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Recommendations for

Using This Practice Test

Actual ASWB test results are based on 150 scored items and an additional
20 questions that are not scored because they are being piloted. These pilot
items are intermixed with the scored ones and not distinguished in any
way. Social workers never find out which questions are scored and which
questions are being piloted.
In an effort to make this diagnosis as similar to the examination as pos-
sible, it contains 170 questions, the same number as the actual exam, pro-
portionately distributed within the four domains—Human Development,
Diversity, and Behavior in the Environment (46 questions); Assessment
(48 questions); Direct and Indirect Practice (44 questions); and Professional
Relationships, Values, and Ethics (32 questions). These proportions mirror
the distribution of questions across these domains on the actual ASWB®
examination.
The best way for social workers to use this diagnostic tool is to:

QQ Complete it after you have studied yet are still feeling uncertain
about problem areas
QQ Finish it completely during a 4-hour block of time as a way of
gauging fatigue and the length of time it will take to complete the
actual examination
QQ Avoid looking up the answers until you have finished completely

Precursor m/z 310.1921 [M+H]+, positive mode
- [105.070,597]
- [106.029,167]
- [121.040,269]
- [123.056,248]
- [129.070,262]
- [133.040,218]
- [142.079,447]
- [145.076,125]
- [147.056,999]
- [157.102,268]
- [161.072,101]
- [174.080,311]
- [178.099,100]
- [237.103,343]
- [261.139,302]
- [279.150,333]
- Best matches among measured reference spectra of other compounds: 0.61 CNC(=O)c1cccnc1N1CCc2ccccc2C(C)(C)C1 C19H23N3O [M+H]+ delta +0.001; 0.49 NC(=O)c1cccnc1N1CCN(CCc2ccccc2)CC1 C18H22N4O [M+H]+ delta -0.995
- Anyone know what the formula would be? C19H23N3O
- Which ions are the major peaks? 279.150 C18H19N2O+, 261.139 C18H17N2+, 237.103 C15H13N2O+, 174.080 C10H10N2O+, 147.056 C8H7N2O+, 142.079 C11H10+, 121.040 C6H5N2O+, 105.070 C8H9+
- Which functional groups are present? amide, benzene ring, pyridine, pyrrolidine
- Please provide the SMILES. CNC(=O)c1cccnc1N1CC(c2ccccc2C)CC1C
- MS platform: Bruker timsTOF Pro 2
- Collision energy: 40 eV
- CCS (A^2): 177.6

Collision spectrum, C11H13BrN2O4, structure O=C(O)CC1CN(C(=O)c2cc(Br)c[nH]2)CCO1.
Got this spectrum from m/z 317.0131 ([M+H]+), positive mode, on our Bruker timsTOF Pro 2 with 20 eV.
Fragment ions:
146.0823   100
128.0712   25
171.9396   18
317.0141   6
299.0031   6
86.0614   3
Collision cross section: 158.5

xvi Recommendations for Using This Practice Test

QQ Generatea list of content areas in which you experienced


problems and use it as the basis of a study plan employing other
source materials to further review the concepts
QQ Generalizethe test-taking strategies for future use on the actual
examination

This practice test is to be used as a diagnostic tool, so social workers


should not worry about getting incorrect answers, but should view them
as learning opportunities to avoid common pitfalls and pinpoint learn-
ing needs. On the actual examination, the number of questions that social
workers need to answer correctly generally varies from 93 to 106 of the
150 scored items. Since this diagnostic practice test contains 170 items,
20 questions would need to be randomly removed (6 from Unit I, 6 from
Unit II, 5 from Unit III, and 3 from Unit IV) to determine if the overall
number correct falls into this range.1 Since many social workers who do
not pass find themselves “just missing” these pass points, the value of
identifying content gaps and difficulties in problem-solving is t­ remendous
because it can result in additional correct answers on the actual test.

1  Because different test-takers receive different questions, raw scores on the actual
exam—the actual number of correctly answered questions—go through an “equating
process” to make sure that those receiving more difficult questions are not placed at a
disadvantage. Equating adjusts the number of items needed to be answered correctly
up or down depending on the difficulty levels. This diagnostic practice test has not gone
through the equating process, which is why the number of correct answers needed to
“pass” using ASWB standards cannot be determined.